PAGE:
Nvidia CloudLight tech demo shows off cloud-rendered lighting

Internet-connected devices will theoretically be able to offload graphical computation onto the cloud. But what would that actually look like?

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Internet-connected devices will theoretically be able to offload graphical computation onto the cloud. But what would that actually look like? Nvidia's CloudLight demo shows off how the cloud could be used to calculate indirect lighting in games.

CloudLight essentially computes lighting data on a cloud-based server, and then transfer it back to the end user. By focusing on indirect light, Nvidia is trying to overcome the biggest potential pitfall for cloud computing in games: latency. Because direct illumination is still rendered on a local client, cloud-based indirect lighting is an additive feature.

Nvidia argues that cloud rendering makes sense for this purpose because it is effective even when an internet connection is unreliable. "In the worst case, the last known illumination is reused until connectivity is restored, which is no worse than the pre-baked illumination found in many game engines today," Nvidia's report details. As seen in the video below, even with significant latency, the effect is rather subtle, making a scene feel a bit more ephemeral.

There are three approaches Nvidia is taking with cloud-based lighting, but voxels are especially exciting because it is ideally suited for mobile devices. With this method, light data is encoded into 3D points that get transferred via H.264 video compression. It require "almost no computation burden on client devices." Although not practical for large scenes, the low bandwidth and computational requirements for voxel-based light rendering could make it ideal for tablets and phones. And, "in the near future, thermal limits on mobile devices are unlikely to be overcome. To continually improve visual quality at the rate consumers have come to expect, the only solution may be to move some computation to the Cloud," Nvidia says.

There are still practical concerns regarding bandwidth, but it's nonetheless a fascinating proof-of-concept on the potential of deferred rendering. One can only assume that Microsoft will want to get in touch.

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  • reply
    July 29, 2013 8:30 AM

    Andrew Yoon posted a new article, Nvidia CloudLight tech demo shows off cloud-rendered lighting.

    Internet-connected devices will theoretically be able to offload graphical computation onto the cloud. But what would that actually look like?

    • reply
      July 29, 2013 9:20 AM

      Heh, "no worse than pre-baked illumination" on a connection interruption. I can't wait for screenshots where this system flakes out completely and makes the lighting look as wildly colorful and unbalanced as Mortyr.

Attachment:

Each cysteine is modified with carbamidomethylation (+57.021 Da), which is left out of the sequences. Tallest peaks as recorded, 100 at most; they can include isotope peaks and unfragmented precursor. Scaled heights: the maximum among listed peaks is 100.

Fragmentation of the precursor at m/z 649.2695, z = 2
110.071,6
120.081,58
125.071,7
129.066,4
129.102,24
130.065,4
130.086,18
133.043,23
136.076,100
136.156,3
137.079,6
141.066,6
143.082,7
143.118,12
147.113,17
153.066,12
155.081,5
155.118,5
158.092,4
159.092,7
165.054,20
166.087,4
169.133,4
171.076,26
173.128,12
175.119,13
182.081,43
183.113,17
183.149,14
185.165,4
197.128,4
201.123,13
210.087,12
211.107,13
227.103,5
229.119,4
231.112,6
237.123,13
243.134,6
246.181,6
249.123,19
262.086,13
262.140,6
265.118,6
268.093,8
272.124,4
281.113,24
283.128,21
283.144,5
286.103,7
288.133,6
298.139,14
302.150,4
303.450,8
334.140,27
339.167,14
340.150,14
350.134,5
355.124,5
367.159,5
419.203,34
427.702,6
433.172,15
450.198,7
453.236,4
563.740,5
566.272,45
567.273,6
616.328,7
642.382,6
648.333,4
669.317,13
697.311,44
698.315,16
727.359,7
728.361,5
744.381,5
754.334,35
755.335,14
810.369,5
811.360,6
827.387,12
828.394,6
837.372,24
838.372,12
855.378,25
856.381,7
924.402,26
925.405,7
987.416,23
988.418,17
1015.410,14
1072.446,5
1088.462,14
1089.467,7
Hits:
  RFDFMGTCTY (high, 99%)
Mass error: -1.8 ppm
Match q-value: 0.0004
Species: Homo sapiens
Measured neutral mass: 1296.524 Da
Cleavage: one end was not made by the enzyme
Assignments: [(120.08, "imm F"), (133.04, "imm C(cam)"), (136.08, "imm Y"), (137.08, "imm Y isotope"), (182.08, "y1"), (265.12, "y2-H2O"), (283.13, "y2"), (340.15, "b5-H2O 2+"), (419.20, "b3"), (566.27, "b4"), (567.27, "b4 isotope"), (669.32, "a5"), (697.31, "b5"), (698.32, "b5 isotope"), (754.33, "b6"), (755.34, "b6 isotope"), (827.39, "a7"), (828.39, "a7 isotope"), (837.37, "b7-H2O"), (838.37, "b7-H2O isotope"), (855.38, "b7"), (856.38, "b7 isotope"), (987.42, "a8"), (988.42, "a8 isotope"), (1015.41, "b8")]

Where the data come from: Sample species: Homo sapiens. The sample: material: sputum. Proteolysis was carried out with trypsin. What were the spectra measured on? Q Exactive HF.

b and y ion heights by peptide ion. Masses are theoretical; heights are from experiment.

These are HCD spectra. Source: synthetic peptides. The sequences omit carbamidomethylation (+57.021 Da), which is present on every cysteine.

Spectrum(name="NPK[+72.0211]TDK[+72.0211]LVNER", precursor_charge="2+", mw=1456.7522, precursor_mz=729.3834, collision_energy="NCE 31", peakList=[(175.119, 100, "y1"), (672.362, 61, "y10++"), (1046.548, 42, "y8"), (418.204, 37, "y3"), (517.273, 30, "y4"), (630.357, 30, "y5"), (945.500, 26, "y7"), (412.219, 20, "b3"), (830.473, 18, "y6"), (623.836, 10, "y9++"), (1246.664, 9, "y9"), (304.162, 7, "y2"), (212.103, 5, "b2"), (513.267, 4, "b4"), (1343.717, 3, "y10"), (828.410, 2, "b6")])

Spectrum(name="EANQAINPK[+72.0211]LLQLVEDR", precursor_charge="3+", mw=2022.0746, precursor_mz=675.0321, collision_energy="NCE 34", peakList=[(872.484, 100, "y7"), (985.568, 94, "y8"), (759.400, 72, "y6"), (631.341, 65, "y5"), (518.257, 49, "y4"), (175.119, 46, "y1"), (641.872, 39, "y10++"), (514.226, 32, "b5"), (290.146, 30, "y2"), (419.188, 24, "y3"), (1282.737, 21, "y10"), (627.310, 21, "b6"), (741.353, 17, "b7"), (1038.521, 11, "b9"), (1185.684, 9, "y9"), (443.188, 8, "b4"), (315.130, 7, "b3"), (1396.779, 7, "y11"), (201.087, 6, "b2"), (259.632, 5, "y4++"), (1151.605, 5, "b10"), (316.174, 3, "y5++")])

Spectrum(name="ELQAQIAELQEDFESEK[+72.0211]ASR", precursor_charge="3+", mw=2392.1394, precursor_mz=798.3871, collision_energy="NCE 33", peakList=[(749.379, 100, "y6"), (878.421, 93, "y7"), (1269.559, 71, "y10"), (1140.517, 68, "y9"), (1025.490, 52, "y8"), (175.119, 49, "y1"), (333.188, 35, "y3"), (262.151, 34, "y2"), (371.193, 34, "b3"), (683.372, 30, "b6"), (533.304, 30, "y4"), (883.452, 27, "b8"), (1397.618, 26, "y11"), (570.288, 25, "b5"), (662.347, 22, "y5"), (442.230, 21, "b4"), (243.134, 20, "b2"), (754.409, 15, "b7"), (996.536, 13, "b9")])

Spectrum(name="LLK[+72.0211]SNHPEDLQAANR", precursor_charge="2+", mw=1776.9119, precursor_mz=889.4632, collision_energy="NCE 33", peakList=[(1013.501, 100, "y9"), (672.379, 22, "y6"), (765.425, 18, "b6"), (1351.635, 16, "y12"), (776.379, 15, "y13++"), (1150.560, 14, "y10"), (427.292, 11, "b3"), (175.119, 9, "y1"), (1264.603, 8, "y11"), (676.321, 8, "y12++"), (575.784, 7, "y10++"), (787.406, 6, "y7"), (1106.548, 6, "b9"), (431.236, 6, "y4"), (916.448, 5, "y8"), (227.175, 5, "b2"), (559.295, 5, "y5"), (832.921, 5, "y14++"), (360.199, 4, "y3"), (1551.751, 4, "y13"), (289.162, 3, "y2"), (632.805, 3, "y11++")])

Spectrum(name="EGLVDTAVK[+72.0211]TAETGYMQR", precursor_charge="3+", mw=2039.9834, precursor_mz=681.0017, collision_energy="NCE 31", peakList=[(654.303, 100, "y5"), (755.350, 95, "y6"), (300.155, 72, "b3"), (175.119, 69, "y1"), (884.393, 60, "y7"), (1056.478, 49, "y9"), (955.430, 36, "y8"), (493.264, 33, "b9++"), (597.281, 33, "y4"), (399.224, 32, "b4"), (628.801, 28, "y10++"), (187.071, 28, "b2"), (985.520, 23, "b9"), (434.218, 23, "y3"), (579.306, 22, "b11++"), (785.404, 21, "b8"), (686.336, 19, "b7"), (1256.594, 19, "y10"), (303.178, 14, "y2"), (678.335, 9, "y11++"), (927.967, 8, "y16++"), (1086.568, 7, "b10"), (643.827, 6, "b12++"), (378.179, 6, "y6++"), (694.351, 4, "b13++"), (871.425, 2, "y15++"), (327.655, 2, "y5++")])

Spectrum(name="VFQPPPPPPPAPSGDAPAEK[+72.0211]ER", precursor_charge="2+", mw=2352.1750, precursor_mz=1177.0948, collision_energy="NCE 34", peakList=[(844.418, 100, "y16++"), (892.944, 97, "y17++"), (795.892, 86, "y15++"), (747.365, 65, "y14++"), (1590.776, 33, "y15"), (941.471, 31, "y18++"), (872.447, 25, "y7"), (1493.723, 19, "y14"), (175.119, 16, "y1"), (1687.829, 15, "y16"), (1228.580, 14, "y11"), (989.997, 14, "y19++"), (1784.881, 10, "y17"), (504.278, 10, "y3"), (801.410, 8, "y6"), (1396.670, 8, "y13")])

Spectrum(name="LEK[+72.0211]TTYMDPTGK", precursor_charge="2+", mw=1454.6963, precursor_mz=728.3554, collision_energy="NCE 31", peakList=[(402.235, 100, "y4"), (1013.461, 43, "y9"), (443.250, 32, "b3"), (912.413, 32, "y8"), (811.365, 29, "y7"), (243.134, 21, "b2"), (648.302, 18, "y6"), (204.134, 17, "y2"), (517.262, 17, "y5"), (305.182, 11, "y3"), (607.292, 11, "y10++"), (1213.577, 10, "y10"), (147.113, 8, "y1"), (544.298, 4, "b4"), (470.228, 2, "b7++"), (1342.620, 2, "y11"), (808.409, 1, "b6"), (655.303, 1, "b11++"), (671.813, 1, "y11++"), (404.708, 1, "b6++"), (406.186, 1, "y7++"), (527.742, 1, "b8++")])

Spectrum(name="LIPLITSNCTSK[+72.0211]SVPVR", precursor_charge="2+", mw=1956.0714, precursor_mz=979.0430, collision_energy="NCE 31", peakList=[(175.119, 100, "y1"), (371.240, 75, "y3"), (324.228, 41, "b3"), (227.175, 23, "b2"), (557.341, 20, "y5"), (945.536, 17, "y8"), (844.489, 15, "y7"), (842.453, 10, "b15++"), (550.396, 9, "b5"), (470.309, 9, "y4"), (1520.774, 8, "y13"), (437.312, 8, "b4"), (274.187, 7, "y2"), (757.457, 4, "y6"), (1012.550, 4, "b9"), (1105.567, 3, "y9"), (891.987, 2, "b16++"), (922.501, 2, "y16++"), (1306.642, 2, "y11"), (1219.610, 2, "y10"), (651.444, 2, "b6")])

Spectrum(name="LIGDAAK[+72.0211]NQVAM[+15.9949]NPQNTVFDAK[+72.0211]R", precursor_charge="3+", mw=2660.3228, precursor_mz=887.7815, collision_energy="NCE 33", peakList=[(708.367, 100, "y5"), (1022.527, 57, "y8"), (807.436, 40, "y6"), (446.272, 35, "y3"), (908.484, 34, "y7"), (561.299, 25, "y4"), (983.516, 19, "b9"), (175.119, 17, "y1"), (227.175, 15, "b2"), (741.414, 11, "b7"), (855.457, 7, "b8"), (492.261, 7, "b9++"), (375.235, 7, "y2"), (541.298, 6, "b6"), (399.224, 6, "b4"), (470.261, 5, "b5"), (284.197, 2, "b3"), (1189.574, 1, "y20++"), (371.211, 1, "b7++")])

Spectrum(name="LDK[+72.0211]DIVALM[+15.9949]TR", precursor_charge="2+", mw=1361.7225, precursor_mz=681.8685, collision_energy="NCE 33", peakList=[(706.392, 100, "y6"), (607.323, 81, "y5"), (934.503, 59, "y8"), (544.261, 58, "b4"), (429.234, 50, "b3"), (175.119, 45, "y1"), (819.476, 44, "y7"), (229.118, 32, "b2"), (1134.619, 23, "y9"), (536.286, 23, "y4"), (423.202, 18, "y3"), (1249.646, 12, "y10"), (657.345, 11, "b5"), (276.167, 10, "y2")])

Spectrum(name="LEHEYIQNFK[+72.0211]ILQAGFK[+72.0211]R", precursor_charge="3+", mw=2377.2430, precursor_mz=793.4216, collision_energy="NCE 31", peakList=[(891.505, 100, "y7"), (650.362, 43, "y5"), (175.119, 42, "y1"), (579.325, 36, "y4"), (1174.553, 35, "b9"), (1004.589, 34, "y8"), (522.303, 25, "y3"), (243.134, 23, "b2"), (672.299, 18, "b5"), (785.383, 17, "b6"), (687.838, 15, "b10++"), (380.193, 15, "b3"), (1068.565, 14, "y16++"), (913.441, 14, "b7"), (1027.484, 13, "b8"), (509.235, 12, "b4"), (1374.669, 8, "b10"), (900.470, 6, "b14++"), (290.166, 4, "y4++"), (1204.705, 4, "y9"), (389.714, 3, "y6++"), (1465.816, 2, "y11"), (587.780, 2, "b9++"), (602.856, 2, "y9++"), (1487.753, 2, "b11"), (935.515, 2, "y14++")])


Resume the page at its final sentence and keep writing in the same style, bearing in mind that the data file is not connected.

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      July 29, 2013 10:12 AM

      At least in this tech demo it's surprising to see that at normal broadband latency the effect is very minimal. But, they don't really get into how much bandwidth it chews up doing this. That would become a bigger factor in multiple/mmo titles.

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        July 29, 2013 10:18 AM

        it'd also be nice if they did a side by side so you can see the differences the cloud lighting enables.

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      July 29, 2013 10:27 AM

      So they needed a Titan in the servers to achieve reasonable results?

      Yeah I don't think that's going to work when all of the current cloud solutions are using low powered commodity servers. This idea of giving one user huge timeslices of cloud based processing to do heavy computations contradicts what these cloud clusters are actually built for.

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        July 29, 2013 12:40 PM

        Yeah, stuff like this just sounds unreasonably expensive.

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        July 29, 2013 3:50 PM

        Most of the time that high end card in your pc sits idle. That said, bandwidth could be rough.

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          July 29, 2013 3:55 PM

          That doesn't really matter when the cloud service is expected to provide a real-time response. You would need to design your cloud for peak capacity since you can't just defer the service during lesser load times.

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      July 29, 2013 10:30 AM

      but digitalfoundry told me that server side processing power was useless for gaming and they're an internet website so how could they be wrong?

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        July 29, 2013 2:13 PM

        Wow, you're using an NVidia demo of the least disruptive aspect of gaming to send to IaaS processing to attack the whole base of criticism of foolhardily shoving every aspect of gaming to IaaS, latency be damned. You're shameless.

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          July 29, 2013 4:35 PM

          yep that's what I said, dunno why the Xbox One even has its own CPU, just do it all in the cloud

          • reply
            July 29, 2013 5:00 PM

            all the instant dismissals of anything cloud gaming related here remind me of the slew of folks constantly claiming that OnLive's tech demos were surely impossible and wouldn't work in reality. And then it worked exactly as advertised.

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      July 29, 2013 12:58 PM